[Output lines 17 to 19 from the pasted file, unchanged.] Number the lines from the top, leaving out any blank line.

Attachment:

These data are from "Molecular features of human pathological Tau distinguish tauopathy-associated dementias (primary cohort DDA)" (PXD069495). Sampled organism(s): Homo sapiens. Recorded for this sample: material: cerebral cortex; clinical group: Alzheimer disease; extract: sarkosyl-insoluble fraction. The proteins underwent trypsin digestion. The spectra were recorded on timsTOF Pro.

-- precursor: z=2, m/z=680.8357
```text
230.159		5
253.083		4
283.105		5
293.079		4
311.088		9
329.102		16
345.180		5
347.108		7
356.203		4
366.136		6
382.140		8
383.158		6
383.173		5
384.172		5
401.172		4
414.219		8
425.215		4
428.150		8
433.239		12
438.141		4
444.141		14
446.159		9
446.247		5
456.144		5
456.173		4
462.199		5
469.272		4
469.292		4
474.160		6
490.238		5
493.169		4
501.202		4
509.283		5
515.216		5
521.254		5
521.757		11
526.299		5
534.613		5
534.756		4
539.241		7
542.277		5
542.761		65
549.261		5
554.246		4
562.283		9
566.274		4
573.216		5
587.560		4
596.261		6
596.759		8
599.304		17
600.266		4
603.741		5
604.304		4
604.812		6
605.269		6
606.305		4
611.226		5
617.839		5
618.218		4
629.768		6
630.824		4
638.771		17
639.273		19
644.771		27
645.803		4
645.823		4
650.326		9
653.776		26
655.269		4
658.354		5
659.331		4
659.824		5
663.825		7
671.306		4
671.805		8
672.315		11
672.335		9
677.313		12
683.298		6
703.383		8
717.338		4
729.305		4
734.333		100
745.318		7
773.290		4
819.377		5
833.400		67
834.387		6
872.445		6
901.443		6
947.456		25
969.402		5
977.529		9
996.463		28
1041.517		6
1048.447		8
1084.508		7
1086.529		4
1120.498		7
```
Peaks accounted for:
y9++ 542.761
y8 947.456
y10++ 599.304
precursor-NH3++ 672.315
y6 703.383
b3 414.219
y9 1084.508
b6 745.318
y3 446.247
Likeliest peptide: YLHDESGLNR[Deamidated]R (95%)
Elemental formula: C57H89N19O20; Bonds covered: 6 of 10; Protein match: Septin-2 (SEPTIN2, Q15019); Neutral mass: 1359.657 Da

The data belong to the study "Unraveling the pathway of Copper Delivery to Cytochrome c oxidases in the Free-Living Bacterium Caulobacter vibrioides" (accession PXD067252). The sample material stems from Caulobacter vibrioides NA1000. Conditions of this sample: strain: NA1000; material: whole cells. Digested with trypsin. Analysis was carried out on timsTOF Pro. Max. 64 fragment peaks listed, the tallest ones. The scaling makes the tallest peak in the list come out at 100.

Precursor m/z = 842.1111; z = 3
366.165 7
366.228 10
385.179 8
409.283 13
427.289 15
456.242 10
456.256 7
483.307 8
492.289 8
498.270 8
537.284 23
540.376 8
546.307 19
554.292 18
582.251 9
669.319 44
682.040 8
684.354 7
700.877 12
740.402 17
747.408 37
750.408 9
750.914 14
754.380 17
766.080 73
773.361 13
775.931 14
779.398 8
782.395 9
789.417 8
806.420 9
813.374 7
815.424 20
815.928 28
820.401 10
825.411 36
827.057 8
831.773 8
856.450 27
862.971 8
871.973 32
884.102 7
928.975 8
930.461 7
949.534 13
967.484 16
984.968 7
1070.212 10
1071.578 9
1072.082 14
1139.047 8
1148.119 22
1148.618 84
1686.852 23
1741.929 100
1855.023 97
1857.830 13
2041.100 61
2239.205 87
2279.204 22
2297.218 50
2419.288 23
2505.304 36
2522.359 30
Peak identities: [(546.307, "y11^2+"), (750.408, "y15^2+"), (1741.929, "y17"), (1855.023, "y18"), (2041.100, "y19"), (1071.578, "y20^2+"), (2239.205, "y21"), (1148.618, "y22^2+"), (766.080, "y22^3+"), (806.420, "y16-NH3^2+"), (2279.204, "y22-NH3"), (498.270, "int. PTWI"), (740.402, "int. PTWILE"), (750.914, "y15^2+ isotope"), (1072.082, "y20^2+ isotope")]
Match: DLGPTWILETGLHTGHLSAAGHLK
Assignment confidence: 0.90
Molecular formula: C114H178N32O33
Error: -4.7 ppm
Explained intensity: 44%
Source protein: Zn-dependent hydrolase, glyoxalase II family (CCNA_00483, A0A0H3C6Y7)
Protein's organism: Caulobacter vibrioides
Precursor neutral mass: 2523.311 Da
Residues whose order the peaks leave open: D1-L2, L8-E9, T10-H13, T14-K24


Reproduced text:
384.172		5
401.172		4
414.219		8